It is the job of Parliament, both at Westminster and Holyrood, to make laws. Whilst a parliament full of lawyers is a prospect too horrible to contemplate, one would hope that the MPs and MSP’s charged with passing legislation would have some grasp of the issues before them. That often seems lacking however.
In addition, as I have mentioned before, the standard of coverage of legal issues in the Scottish media falls far short of the levels of the past, and of what helps properly to enlighten the public.
On 20th September the Scotsman printed a fine example of the “double whammy” of a journalist and MSP producing a woefully inaccurate article.
Step forward Joan McAlpine, SNP list MSP for the South of Scotland. Ms McAlpine has had a distinguished career in journalism, and latterly moved into blogging with the acclaimed Go Lassie Go blog. In May she won a seat at Holyrood.
On 20th September however her piece was so incorrect and inaccurate that there was some discussion about whether or not it could have been part of a “Spot the Deliberate Mistake” competition!
Her article seems to have been written as a follow up to this earlier piece by Gareth Rose. Mr Rose wrote his piece, with comments from interested parties and despite an over statement of the effects of the particular condition referred to, namely “pleural plaques”, there was little to fault.
This would appear to have prompted Ms McAlpine to pick up her pen and she wrote, under the headline “Shameless Effort to Evade Justice may Affect us all” about the legal challenge brought to the UK Supreme Court by insurers seeking to overturn the Damages (Asbestos-related Conditions) (Scotland) Act 2009, passed by the Scottish Parliament.
“ANYONE who thinks the row over the Supreme Court is esoteric should pay attention to a case due in the next few weeks, when insurance companies ask judges to “protect” them from workers with industrial disease. The Supreme Court is asked to overturn an Act of the Scottish Parliament that compensates workers exposed to asbestos on the grounds that this popular legislation violates insurers’ human rights.
The decision is due this Wednesday 12th October, the case having been argued at the UK Supreme Court, and televised live on the internet, in June. Mr Rose noted the due date for the judgment but Ms McAlpine seems to have missed that.
The case is not about insurers asking for protection from workers with industrial diseases either. The case is about whether or not the Scottish Parliament has the competence, standing the terms of the devolution settlement, to pass such a law. Whilst there are a number of claimants named in the proceedings who are persons alleging that they suffer from pleural plaques, they were not sued by AXA and the other insurers, but intervened in the case to have their voices heard, as they were allowed to do by Lord Uist reported at AXA Insurance and Others v Lord Advocate and Others  CSOH 36.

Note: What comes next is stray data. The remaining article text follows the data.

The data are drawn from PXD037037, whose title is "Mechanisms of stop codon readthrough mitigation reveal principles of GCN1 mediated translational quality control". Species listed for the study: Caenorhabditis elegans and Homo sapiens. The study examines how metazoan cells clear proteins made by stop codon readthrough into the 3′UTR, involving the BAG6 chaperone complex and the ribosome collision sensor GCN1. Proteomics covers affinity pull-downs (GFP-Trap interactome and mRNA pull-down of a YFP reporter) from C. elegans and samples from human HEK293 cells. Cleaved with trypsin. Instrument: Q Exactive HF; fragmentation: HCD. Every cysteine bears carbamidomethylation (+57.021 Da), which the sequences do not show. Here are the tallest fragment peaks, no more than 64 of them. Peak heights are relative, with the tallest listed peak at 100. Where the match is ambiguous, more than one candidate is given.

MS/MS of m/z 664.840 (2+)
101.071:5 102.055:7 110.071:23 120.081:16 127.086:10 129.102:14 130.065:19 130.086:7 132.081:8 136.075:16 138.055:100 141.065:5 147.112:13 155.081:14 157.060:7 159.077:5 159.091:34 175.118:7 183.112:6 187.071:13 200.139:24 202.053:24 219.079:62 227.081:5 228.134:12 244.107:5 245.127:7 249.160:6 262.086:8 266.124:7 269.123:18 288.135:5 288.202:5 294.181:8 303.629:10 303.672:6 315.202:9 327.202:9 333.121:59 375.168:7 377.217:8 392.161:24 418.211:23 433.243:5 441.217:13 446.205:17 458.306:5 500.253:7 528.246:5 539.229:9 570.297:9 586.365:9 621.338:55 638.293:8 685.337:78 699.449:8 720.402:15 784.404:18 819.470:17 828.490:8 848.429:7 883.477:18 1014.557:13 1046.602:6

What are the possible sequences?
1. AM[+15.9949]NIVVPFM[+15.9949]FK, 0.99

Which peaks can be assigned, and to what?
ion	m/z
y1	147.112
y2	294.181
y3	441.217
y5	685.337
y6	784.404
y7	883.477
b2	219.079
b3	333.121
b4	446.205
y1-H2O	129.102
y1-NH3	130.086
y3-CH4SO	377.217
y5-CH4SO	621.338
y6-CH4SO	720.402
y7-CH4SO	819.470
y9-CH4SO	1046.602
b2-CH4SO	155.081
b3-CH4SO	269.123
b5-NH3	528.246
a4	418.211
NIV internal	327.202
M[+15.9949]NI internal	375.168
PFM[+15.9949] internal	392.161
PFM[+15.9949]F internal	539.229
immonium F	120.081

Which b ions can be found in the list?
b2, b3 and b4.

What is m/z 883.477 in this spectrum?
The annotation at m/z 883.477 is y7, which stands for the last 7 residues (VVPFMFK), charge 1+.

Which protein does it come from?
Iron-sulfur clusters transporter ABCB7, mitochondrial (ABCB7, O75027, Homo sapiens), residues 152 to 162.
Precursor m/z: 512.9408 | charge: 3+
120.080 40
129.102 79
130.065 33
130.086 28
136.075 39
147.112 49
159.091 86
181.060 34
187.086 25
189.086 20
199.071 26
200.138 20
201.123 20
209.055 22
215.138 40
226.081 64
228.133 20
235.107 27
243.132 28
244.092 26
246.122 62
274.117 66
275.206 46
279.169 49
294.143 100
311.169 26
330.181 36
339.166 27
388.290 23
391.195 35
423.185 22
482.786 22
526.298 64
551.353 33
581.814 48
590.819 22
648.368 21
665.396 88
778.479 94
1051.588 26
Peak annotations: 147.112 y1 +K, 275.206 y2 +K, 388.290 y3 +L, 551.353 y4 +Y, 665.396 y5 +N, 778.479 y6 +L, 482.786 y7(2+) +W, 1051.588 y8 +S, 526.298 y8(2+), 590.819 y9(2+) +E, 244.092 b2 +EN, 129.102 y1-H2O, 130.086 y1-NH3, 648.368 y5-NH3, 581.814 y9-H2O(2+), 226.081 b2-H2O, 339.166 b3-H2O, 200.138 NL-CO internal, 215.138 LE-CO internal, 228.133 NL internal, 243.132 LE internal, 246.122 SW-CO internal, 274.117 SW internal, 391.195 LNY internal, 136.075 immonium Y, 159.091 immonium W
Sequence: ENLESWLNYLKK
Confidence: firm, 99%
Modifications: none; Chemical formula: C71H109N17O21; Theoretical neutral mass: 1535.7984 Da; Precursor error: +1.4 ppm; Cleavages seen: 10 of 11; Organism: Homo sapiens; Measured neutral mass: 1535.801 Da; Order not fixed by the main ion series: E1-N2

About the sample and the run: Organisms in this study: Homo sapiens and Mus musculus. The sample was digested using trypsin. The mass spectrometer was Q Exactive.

The issue is undoubtedly an important one, but not for the reasons suggested by Ms McAlpine. And the popularity of a piece of legislation has no bearing, as far as I can see, on its legality!
Now you might think the man with damaged lungs is more deserving of legal protection than the loss adjuster. It’s one thing to respect the dignity and privacy of all human beings, no matter what they have done. But extending this principal (sic) from individuals to institutions is a bizarre development. Do insurance companies bleed? Do they gasp for breath?
Let’s pass quickly over the spelling mistake and move to the next errors. Ms McAlpine seems surprised that insurance companies are claiming the protection of “human rights”. Whilst that might, at first glance, look odd, the position has been clear for many years. Article 6(1) of the European Convention for the Protection of Human Rights and Fundamental Freedoms provides, inter alia, that “In the determination of his civil rights and obligations…everyone is entitled to a fair and public hearing within a reasonable time by an independent and impartial tribunal established by law.” The full title of the ECHR refers to fundamental freedoms and is not restricted to human persons only. A company is, in law, a legal entity and it too has the right referred to under Article 6 for example. There is no issue therefore about a company having “human rights”. It does.
Ms McAlpine, echoing Shylock in the Merchant of Venice, then goes on to contrast the flesh and blood worker with the soulless corporation. But her reference to “gasp for breath” is, as I will show below, also inept.
If they prick us, do we not wheeze...or something like that?